Last month, Rocket Lab successfully sent a rocket into space using a fully 3D printed engine – the first of its kind.
Although engineers have previously dabbled with 3D printed components in rocket engines, Rocket Lab, small aviation company, decided to put more faith in 3D printing. Despite the rocket not quite managing to get into orbit, they are admittedly very happy they did, as it proved to save time, cost and most importantly – weight.
Reaching space in only three minutes after launching from New Zealand’s Mahia Peninsula, this rocket’s 3D printed engine is said to be “50% more efficient than traditional gas-powered engines”. Rocket Lab’s CEO, Peter Beck, said, “We had a great first stage burn, stage separation, second stage ignition and fairing separation. We didn’t quite reach orbit, and we’ll be investigating why. However, reaching space in our first test puts us in an incredibly strong position to accelerate the commercial phase of our program.” (source: 3dnatives.com)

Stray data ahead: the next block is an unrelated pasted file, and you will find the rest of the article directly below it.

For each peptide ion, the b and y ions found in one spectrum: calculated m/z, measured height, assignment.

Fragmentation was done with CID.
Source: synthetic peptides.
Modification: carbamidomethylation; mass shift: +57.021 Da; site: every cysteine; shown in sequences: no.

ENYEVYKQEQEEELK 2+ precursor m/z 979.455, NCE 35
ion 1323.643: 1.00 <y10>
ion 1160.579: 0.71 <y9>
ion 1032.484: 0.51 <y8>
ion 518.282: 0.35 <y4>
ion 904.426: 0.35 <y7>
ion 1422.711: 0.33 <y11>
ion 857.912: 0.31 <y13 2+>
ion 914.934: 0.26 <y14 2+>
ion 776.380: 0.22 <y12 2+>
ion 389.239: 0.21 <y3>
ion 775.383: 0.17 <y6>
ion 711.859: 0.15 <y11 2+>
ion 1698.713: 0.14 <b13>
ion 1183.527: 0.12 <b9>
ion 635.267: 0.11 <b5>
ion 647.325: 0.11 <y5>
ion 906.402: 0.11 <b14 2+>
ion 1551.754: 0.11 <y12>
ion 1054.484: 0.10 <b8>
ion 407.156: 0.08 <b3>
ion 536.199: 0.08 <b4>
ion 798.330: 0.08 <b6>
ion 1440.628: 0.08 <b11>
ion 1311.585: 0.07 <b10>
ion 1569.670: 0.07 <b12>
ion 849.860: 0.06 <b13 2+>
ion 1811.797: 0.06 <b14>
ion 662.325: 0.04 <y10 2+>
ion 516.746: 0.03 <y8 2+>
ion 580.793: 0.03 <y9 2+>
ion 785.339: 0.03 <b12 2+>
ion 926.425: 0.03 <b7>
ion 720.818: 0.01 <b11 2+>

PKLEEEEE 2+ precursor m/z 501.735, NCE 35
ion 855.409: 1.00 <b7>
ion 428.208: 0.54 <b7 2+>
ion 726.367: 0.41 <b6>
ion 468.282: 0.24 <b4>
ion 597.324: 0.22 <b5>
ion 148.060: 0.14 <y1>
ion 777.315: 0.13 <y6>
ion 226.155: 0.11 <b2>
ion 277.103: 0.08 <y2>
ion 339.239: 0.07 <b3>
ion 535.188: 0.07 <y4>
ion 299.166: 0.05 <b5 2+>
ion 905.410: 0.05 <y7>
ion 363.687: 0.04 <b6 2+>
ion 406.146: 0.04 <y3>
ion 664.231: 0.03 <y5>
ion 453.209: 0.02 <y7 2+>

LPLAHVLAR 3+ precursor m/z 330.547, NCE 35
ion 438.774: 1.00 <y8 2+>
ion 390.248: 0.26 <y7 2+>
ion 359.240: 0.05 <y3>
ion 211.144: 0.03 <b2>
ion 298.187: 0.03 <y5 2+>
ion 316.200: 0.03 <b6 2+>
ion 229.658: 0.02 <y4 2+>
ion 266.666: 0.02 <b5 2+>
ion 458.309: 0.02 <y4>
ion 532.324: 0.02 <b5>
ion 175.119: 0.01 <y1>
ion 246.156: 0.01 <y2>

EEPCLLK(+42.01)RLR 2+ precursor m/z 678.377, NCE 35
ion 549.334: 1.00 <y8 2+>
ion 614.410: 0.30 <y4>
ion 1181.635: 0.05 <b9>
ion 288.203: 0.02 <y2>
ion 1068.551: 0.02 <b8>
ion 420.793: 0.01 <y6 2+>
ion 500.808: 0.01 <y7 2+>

The details of exactly how the engine was designed and printed have not yet been disclosed in any detail, but it is said to have been printed in only 24 hours on Rocket Lab’s website. but the success will likely encourage others to trial 3D printed engines for low-cost space exploration.
In turn, the increased accessibility of space to more individuals and companies looking to get satellites into orbit for example, is becoming a closer reality than many expected. Rocket Lab intend to lead this initiative and become a “low-cost space hub” (Source: The Guardian).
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